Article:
Spencer is moving.
After months of planning and prep, my boyfriend is beginning the process of relocating to the new condo he now proudly owns — and that means I’m dusting off my never-done-a-day-of-hard-labor-in-her-life hands and pitching in.
We’ve been talking about “The Move” for so long now, it’s hard to believe that we’re actually . . . you know, moving. Spencer has been diligently packing boxes and preparing his life for transit, a process I find overwhelming. I’ve never moved. At 25, I still sleep in my childhood bed in my childhood home, a place I’ve shared with my parents and sister for decades. I didn’t even leave for college, choosing to stay close to home and commute.
I don’t know what it’s like to dismantle your world and start over somewhere new — which is just what Spencer did when he moved here from New York. That sort of transition terrifies me, but it’s something he seems to embrace — not always, I mean. It is scary, too, even for someone as even-keeled and rational as my boyfriend. But Spence doesn’t let things bother him to the degree that I do . . . rather than shunning change, he tries to keep moving forward. Always.
It’s one of the things I love about him.
When I arrived on Sunday to start hauling boxes, I made sure I was in shorts and a loose top — necessary garb for the Maryland heat. Spencer was crouched over a stack of stuff when I walked in, labeling the outside of cardboard boxes with Sharpie. We jumped on in.
You know, I wouldn’t call myself a lazy person — I like to get out in the world and do things, even if that doesn’t always involve things like “exercise” — but the idea of schlepping heavy boxes between his two residences was daunting. The muscles I developed from carrying hardcovers during my bookseller days have gone soft, leaving me a sleepy shell of a woman. I’m not energetic. And on Sunday? Well, I was still recovering from a friend’s awesome bridal shower and my grandfather’s birthday party the evening before . . . not me at my sunniest.
But I perservered. Even when we arrived to Spencer’s new building to learn the elevator was broken (really, Universe?). Even after we’d scampered up and down the stairs at least a dozen times, panting more with each step. Even after I lost my grip on the new set of pots I’d gotten Spence for his birthday, which sent them smashing into the concrete floor (they were miraculously undamaged).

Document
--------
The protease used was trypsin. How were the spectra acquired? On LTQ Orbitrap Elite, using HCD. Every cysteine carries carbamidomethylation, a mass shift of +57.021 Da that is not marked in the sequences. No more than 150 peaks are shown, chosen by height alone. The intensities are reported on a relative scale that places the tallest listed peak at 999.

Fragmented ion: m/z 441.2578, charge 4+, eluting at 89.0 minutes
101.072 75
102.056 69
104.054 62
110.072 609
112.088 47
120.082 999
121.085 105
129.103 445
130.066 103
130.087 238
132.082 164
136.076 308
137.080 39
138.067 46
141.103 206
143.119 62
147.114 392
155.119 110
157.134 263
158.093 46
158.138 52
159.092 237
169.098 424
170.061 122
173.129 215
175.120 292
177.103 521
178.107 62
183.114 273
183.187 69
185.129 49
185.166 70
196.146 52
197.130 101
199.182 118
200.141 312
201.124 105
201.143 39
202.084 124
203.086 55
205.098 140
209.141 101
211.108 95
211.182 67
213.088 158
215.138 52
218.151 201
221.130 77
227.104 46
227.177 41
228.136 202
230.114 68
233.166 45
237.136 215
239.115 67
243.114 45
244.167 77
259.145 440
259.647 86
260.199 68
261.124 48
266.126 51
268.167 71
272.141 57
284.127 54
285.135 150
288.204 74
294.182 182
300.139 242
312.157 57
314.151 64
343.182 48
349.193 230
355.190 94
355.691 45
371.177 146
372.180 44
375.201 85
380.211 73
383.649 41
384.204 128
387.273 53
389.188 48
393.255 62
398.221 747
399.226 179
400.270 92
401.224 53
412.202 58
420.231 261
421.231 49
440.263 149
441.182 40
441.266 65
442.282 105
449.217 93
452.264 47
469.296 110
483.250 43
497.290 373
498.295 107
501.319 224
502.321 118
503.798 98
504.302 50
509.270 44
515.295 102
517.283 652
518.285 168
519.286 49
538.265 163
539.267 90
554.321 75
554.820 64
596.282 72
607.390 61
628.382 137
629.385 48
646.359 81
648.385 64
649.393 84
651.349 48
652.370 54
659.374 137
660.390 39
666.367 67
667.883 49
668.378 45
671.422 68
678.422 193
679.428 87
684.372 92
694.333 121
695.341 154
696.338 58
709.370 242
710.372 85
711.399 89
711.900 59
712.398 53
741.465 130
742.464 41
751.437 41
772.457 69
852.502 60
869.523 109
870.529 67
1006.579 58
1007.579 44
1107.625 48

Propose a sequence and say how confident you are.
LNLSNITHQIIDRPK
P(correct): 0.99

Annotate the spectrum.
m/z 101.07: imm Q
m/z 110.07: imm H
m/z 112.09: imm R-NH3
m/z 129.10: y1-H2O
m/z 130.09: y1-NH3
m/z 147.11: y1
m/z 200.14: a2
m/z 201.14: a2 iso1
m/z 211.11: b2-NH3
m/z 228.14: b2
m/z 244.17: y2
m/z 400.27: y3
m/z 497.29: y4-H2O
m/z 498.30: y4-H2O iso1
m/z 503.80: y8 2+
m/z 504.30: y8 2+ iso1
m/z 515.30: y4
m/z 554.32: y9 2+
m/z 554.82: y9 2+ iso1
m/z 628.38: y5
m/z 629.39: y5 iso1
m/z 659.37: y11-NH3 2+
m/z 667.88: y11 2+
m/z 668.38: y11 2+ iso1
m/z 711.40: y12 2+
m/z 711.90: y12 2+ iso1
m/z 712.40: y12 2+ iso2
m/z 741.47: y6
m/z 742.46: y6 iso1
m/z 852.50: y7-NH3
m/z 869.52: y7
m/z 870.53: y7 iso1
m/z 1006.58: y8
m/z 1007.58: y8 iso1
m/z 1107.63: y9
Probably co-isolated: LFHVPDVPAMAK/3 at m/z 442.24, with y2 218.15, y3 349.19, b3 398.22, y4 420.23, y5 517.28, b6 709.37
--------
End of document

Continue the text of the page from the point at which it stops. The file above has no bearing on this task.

By the time 9 p.m. rolled around, we’d made two trips between homes and unpacked most of his kitchen items. The empty pantry shelves are now crowded with pasta and macaroni and cheese, and we’d had the foresight to grab a few cases of sodas to put in the just-turned-on fridge for later. Exhausted from the work, all we wanted was to sit and sip a little caffeine.
But we had no furniture.
It’s funny all that we take for granted . . . from having a couch on which to perch to paper towels in the kitchen. Scissors in a junk drawer. Toilet paper in the bathroom. Never before have I started a home from scratch — and never before have I loved someone who was doing just that. It feels so exciting, an adventure — a location that has no memories attached to it beyond the ones we will create; a free place to explore and convert and create from the ground up. We can paint it. We can tile it. We can hang whatever we like on it.
But even without furniture, we made the best of it — above, Spencer sprawled out on the floor to check the strength of his Wifi signal. (You know — important things first.) We used the windowsill as a “table,” propping up our lukewarm drinks. We had no television or radio. Nowhere to sit; nothing to do but unpack.
But it stilled my mind, you know? Eliminated all distractions. When the final boxes of the day were brought up from the car, we opened the windows on a starry, quiet night and collapsed on the carpet. From one of his new windows, a sliver of moon was just visible behind the trees. Though so tired, I felt . . . so happy.
And though we have several weekends of much more intensive moving ahead of us, it will only get better from here.